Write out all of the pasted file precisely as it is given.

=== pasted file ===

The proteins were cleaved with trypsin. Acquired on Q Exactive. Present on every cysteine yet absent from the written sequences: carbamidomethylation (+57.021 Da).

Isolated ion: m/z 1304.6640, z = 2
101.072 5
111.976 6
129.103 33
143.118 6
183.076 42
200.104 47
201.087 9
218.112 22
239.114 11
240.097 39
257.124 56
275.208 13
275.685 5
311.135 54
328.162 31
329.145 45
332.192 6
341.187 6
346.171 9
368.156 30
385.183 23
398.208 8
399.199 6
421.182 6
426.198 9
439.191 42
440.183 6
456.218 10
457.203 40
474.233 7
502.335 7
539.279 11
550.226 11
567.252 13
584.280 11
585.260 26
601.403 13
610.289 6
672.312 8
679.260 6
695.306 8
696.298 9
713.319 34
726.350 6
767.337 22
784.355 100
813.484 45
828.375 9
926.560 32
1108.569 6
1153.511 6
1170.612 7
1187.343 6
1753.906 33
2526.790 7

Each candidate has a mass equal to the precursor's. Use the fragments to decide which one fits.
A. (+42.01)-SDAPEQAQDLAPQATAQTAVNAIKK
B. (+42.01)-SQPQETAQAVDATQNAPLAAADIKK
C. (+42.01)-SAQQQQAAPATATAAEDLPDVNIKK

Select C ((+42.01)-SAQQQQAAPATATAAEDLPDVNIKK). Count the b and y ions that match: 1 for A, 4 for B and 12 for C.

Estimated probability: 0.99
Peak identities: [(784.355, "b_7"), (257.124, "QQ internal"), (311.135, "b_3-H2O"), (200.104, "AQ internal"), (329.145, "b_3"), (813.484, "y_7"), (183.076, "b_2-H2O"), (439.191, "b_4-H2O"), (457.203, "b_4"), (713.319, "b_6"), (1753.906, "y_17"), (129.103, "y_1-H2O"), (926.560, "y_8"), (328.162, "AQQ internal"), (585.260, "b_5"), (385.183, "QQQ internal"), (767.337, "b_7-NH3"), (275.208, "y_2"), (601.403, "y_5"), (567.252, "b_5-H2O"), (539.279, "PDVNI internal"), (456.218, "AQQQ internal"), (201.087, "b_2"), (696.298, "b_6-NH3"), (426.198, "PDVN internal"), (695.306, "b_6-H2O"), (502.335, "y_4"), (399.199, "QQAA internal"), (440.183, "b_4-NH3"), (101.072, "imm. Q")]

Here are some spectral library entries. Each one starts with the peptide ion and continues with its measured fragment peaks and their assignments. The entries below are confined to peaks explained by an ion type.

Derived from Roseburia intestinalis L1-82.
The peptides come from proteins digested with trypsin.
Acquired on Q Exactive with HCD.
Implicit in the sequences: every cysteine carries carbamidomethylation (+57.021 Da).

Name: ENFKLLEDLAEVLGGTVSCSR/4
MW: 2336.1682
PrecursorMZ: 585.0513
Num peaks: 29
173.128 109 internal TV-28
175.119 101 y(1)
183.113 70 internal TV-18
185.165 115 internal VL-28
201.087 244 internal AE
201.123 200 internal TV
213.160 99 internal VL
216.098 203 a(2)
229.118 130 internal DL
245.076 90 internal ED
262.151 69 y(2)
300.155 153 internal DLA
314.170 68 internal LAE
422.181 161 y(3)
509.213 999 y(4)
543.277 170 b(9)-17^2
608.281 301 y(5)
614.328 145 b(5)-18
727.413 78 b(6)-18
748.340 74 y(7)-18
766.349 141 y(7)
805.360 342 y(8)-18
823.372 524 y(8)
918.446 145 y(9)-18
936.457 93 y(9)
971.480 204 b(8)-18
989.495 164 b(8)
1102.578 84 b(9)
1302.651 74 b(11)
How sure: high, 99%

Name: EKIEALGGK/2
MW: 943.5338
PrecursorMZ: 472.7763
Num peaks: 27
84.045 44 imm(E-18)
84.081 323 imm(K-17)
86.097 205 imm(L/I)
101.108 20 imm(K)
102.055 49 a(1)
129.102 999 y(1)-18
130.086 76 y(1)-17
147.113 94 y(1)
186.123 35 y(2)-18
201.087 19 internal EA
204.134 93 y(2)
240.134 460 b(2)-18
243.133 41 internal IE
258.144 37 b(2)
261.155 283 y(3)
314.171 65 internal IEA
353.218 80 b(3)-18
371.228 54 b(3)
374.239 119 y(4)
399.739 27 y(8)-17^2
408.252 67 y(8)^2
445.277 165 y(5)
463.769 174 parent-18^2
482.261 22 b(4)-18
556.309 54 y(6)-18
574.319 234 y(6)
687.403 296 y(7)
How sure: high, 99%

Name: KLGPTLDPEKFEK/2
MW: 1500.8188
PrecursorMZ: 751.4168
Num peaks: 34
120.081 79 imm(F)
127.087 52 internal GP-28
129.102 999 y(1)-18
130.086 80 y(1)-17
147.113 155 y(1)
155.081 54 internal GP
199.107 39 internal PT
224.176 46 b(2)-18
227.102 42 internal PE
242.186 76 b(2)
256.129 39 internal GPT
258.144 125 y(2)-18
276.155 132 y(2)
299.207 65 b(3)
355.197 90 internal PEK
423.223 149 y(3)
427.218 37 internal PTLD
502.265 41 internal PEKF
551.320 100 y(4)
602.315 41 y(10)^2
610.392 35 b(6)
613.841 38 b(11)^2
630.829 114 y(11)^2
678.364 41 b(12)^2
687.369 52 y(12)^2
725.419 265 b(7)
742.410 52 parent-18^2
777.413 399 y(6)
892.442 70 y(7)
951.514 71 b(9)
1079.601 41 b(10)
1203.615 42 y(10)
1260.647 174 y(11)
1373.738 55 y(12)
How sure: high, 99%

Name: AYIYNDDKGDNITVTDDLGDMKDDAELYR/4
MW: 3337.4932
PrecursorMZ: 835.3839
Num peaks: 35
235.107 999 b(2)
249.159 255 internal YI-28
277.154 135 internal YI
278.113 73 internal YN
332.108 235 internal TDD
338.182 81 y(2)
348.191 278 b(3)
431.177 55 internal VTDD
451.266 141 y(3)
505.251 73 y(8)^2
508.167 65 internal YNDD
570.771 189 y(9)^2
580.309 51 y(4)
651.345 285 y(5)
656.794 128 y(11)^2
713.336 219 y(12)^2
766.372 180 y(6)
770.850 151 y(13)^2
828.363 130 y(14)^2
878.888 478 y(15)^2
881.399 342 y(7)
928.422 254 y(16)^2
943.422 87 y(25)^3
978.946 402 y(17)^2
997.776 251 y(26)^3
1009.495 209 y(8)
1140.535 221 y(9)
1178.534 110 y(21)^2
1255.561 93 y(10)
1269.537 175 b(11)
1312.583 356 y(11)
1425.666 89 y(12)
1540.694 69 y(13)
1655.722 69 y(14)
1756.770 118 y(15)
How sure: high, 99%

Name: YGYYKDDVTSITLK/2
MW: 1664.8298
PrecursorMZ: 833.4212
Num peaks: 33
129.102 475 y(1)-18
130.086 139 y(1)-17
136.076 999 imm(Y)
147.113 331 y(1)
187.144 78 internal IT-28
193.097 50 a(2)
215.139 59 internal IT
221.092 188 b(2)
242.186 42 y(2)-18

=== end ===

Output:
The proteins were cleaved with trypsin. Acquired on Q Exactive. Present on every cysteine yet absent from the written sequences: carbamidomethylation (+57.021 Da).

Isolated ion: m/z 1304.6640, z = 2
101.072 5
111.976 6
129.103 33
143.118 6
183.076 42
200.104 47
201.087 9
218.112 22
239.114 11
240.097 39
257.124 56
275.208 13
275.685 5
311.135 54
328.162 31
329.145 45
332.192 6
341.187 6
346.171 9
368.156 30
385.183 23
398.208 8
399.199 6
421.182 6
426.198 9
439.191 42
440.183 6
456.218 10
457.203 40
474.233 7
502.335 7
539.279 11
550.226 11
567.252 13
584.280 11
585.260 26
601.403 13
610.289 6
672.312 8
679.260 6
695.306 8
696.298 9
713.319 34
726.350 6
767.337 22
784.355 100
813.484 45
828.375 9
926.560 32
1108.569 6
1153.511 6
1170.612 7
1187.343 6
1753.906 33
2526.790 7

Each candidate has a mass equal to the precursor's. Use the fragments to decide which one fits.
A. (+42.01)-SDAPEQAQDLAPQATAQTAVNAIKK
B. (+42.01)-SQPQETAQAVDATQNAPLAAADIKK
C. (+42.01)-SAQQQQAAPATATAAEDLPDVNIKK

Select C ((+42.01)-SAQQQQAAPATATAAEDLPDVNIKK). Count the b and y ions that match: 1 for A, 4 for B and 12 for C.

Estimated probability: 0.99
Peak identities: [(784.355, "b_7"), (257.124, "QQ internal"), (311.135, "b_3-H2O"), (200.104, "AQ internal"), (329.145, "b_3"), (813.484, "y_7"), (183.076, "b_2-H2O"), (439.191, "b_4-H2O"), (457.203, "b_4"), (713.319, "b_6"), (1753.906, "y_17"), (129.103, "y_1-H2O"), (926.560, "y_8"), (328.162, "AQQ internal"), (585.260, "b_5"), (385.183, "QQQ internal"), (767.337, "b_7-NH3"), (275.208, "y_2"), (601.403, "y_5"), (567.252, "b_5-H2O"), (539.279, "PDVNI internal"), (456.218, "AQQQ internal"), (201.087, "b_2"), (696.298, "b_6-NH3"), (426.198, "PDVN internal"), (695.306, "b_6-H2O"), (502.335, "y_4"), (399.199, "QQAA internal"), (440.183, "b_4-NH3"), (101.072, "imm. Q")]

Here are some spectral library entries. Each one starts with the peptide ion and continues with its measured fragment peaks and their assignments. The entries below are confined to peaks explained by an ion type.

Derived from Roseburia intestinalis L1-82.
The peptides come from proteins digested with trypsin.
Acquired on Q Exactive with HCD.
Implicit in the sequences: every cysteine carries carbamidomethylation (+57.021 Da).

Name: ENFKLLEDLAEVLGGTVSCSR/4
MW: 2336.1682
PrecursorMZ: 585.0513
Num peaks: 29
173.128 109 internal TV-28
175.119 101 y(1)
183.113 70 internal TV-18
185.165 115 internal VL-28
201.087 244 internal AE
201.123 200 internal TV
213.160 99 internal VL
216.098 203 a(2)
229.118 130 internal DL
245.076 90 internal ED
262.151 69 y(2)
300.155 153 internal DLA
314.170 68 internal LAE
422.181 161 y(3)
509.213 999 y(4)
543.277 170 b(9)-17^2
608.281 301 y(5)
614.328 145 b(5)-18
727.413 78 b(6)-18
748.340 74 y(7)-18
766.349 141 y(7)
805.360 342 y(8)-18
823.372 524 y(8)
918.446 145 y(9)-18
936.457 93 y(9)
971.480 204 b(8)-18
989.495 164 b(8)
1102.578 84 b(9)
1302.651 74 b(11)
How sure: high, 99%

Name: EKIEALGGK/2
MW: 943.5338
PrecursorMZ: 472.7763
Num peaks: 27
84.045 44 imm(E-18)
84.081 323 imm(K-17)
86.097 205 imm(L/I)
101.108 20 imm(K)
102.055 49 a(1)
129.102 999 y(1)-18
130.086 76 y(1)-17
147.113 94 y(1)
186.123 35 y(2)-18
201.087 19 internal EA
204.134 93 y(2)
240.134 460 b(2)-18
243.133 41 internal IE
258.144 37 b(2)
261.155 283 y(3)
314.171 65 internal IEA
353.218 80 b(3)-18
371.228 54 b(3)
374.239 119 y(4)
399.739 27 y(8)-17^2
408.252 67 y(8)^2
445.277 165 y(5)
463.769 174 parent-18^2
482.261 22 b(4)-18
556.309 54 y(6)-18
574.319 234 y(6)
687.403 296 y(7)
How sure: high, 99%

Name: KLGPTLDPEKFEK/2
MW: 1500.8188
PrecursorMZ: 751.4168
Num peaks: 34
120.081 79 imm(F)
127.087 52 internal GP-28
129.102 999 y(1)-18
130.086 80 y(1)-17
147.113 155 y(1)
155.081 54 internal GP
199.107 39 internal PT
224.176 46 b(2)-18
227.102 42 internal PE
242.186 76 b(2)
256.129 39 internal GPT
258.144 125 y(2)-18
276.155 132 y(2)
299.207 65 b(3)
355.197 90 internal PEK
423.223 149 y(3)
427.218 37 internal PTLD
502.265 41 internal PEKF
551.320 100 y(4)
602.315 41 y(10)^2
610.392 35 b(6)
613.841 38 b(11)^2
630.829 114 y(11)^2
678.364 41 b(12)^2
687.369 52 y(12)^2
725.419 265 b(7)
742.410 52 parent-18^2
777.413 399 y(6)
892.442 70 y(7)
951.514 71 b(9)
1079.601 41 b(10)
1203.615 42 y(10)
1260.647 174 y(11)
1373.738 55 y(12)
How sure: high, 99%

Name: AYIYNDDKGDNITVTDDLGDMKDDAELYR/4
MW: 3337.4932
PrecursorMZ: 835.3839
Num peaks: 35
235.107 999 b(2)
249.159 255 internal YI-28
277.154 135 internal YI
278.113 73 internal YN
332.108 235 internal TDD
338.182 81 y(2)
348.191 278 b(3)
431.177 55 internal VTDD
451.266 141 y(3)
505.251 73 y(8)^2
508.167 65 internal YNDD
570.771 189 y(9)^2
580.309 51 y(4)
651.345 285 y(5)
656.794 128 y(11)^2
713.336 219 y(12)^2
766.372 180 y(6)
770.850 151 y(13)^2
828.363 130 y(14)^2
878.888 478 y(15)^2
881.399 342 y(7)
928.422 254 y(16)^2
943.422 87 y(25)^3
978.946 402 y(17)^2
997.776 251 y(26)^3
1009.495 209 y(8)
1140.535 221 y(9)
1178.534 110 y(21)^2
1255.561 93 y(10)
1269.537 175 b(11)
1312.583 356 y(11)
1425.666 89 y(12)
1540.694 69 y(13)
1655.722 69 y(14)
1756.770 118 y(15)
How sure: high, 99%

Name: YGYYKDDVTSITLK/2
MW: 1664.8298
PrecursorMZ: 833.4212
Num peaks: 33
129.102 475 y(1)-18
130.086 139 y(1)-17
136.076 999 imm(Y)
147.113 331 y(1)
187.144 78 internal IT-28
193.097 50 a(2)
215.139 59 internal IT
221.092 188 b(2)
242.186 42 y(2)-18